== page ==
I realize this post doesn't get at policy, though it appears that I disagree with her on just about everything: being pro-life no matter what, abstinence only education, teaching creationism in public schools, total environmental irresponsibility (ex: global warming isn't man made and the way to reduce our dependency on foreign oil is to drill into our own limited reserves rather than explore alternatives), and fiscal irresponsibility (inheriting a small town with zero debt and leaving it with $20 million, even after increasing taxes. Source). And there's things I admire about Sarah Palin - she's a strong woman, raising a family, and pursuing a career that matters to her. I just can't imagine her "a heartbeat away from the presidency" and don't understand how a party that was all up in arms about Obama's experience a month ago is suddenly explaining away their VP's lack of it. When I heard the news of her pick, I was elated- I thought for sure this would hand the election to Obama. All I kept hearing about from my Republican friends was Obama's lack of experience and the vast majority of Americans claim to want a change from Bush, and yet Palin has brought the presidential race to an apparent dead heat. I misunderstood America in 2004 when Bush was reelected - it didn't even occur to me to be worried that he'd stay in power, and it appears I'm confused again.
I sincerely hope, for a lot of reasons, that Obama/Biden win in November. Until then I'll continue reading about politics, donating to Obama, arguing with JP (who, in case you're curious, is completely disgusted with both McCain and Palin and has decided to abstain from voting for any party which I think is wrong because someone is going to be President and you as an informed citizen have a duty to select the person you think is best - or least worst - from the options available), and possibly writing things here, though now that I have my Palin frustration out of my system, I may be able to stick to posting about noncontroversial things like airplane seats and breastfeeding (kidding, there's no way I'm touching those again). Sometime before the election I really would like to write about my thoughts on the major issues and why I hold them- I could send it to my dad to prove this Democrat thing is not a phase and it would be helpful to me to explain and justify my views, but that will probably take way more free time than I have at my disposal. (This post is brought to you courtesy of a bad cold that's kept me home from work without a baby, billables, or anything good on TV.)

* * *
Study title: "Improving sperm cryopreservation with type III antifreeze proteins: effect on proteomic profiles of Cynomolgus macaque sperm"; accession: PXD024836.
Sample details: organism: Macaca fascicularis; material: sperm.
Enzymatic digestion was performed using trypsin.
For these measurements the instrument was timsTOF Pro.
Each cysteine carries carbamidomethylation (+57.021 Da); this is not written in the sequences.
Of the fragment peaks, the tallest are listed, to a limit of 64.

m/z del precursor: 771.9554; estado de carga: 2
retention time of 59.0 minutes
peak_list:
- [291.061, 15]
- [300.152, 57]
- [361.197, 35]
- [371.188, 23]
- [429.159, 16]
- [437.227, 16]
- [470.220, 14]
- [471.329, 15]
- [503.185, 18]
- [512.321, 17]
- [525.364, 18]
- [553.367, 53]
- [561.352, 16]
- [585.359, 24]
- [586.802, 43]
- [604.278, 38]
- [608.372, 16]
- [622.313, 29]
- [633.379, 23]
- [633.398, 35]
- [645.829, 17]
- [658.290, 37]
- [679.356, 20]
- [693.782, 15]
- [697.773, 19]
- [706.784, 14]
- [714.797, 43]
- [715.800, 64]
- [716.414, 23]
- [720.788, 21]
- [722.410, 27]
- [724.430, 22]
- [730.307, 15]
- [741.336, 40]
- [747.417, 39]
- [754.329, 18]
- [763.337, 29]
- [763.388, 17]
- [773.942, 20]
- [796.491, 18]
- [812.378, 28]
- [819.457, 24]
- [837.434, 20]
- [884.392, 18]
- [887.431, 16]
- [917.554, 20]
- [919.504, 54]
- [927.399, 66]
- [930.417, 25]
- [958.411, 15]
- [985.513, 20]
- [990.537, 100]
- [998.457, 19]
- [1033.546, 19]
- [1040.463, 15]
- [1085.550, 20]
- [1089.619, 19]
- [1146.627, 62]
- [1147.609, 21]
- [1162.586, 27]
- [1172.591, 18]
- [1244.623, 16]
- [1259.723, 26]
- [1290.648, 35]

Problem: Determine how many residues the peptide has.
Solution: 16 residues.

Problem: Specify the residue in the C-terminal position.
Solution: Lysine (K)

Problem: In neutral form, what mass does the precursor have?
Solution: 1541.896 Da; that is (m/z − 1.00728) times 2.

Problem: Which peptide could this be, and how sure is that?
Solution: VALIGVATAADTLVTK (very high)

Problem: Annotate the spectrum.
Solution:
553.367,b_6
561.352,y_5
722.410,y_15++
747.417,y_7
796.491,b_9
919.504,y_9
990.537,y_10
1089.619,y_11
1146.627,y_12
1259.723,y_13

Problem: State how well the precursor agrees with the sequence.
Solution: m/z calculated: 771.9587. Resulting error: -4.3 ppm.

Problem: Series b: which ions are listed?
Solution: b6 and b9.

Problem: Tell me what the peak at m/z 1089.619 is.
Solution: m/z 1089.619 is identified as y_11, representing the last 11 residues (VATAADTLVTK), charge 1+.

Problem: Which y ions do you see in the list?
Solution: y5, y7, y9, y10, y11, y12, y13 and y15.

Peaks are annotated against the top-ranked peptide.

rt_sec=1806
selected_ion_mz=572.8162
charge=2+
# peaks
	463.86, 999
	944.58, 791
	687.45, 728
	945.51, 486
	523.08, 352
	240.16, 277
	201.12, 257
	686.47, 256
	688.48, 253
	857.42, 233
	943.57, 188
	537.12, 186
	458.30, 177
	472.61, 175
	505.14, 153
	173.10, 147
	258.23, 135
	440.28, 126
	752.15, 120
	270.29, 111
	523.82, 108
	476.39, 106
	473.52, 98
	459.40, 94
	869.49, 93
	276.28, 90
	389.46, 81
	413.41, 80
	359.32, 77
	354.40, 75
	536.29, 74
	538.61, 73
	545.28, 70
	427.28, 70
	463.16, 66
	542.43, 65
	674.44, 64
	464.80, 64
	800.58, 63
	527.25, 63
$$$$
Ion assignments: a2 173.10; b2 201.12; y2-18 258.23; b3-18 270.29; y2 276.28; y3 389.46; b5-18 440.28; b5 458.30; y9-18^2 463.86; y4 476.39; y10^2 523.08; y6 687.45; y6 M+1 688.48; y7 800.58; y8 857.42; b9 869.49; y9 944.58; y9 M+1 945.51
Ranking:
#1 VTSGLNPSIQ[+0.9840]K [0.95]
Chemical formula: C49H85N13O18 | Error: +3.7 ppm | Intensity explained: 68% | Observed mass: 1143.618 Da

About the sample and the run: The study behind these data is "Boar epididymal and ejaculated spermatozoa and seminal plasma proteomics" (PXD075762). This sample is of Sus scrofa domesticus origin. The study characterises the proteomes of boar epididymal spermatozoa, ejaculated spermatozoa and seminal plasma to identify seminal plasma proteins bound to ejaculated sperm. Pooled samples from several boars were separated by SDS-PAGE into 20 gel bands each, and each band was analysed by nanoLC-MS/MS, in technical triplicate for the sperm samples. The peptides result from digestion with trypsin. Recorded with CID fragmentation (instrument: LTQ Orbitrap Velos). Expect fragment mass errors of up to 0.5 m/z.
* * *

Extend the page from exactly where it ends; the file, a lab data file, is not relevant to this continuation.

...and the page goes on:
Oh, and my previous discussion about deleting negative comments applies to my personal career and family choices, not my politics. I look forward to reading your own views, disagreements, and/or explanations as to Palin's appeal (or McCain's for that matter).
Friday, September 12, 2008
I just turned the TV on to The Weather Channel and there's a guy in an LL Bean rain jacket reporting from one of the evacuated coastal towns. Rain is pouring down, he's straining to stand up straight in the wind, what looks like a large tree is blowing across the street behind him, and he says, "the wind is really picking up... it's going to be a difficult night, but luckily we've got some protection from this... [rests hand on a thin post behind him] gazebo here." I was expecting something more along the lines of "concrete bunker" but apparently he thinks this flimsy wood, open roofed, gazebo is going to keep him and the camera crew safe.
I hope they are safe, even if I question their intelligence for relying on a gazebo to shelter them from a hurricane with more power, water, and diameter than Katrina. I hope everyone in Houston and anywhere else in Ike's path is safe. I'm praying for you all.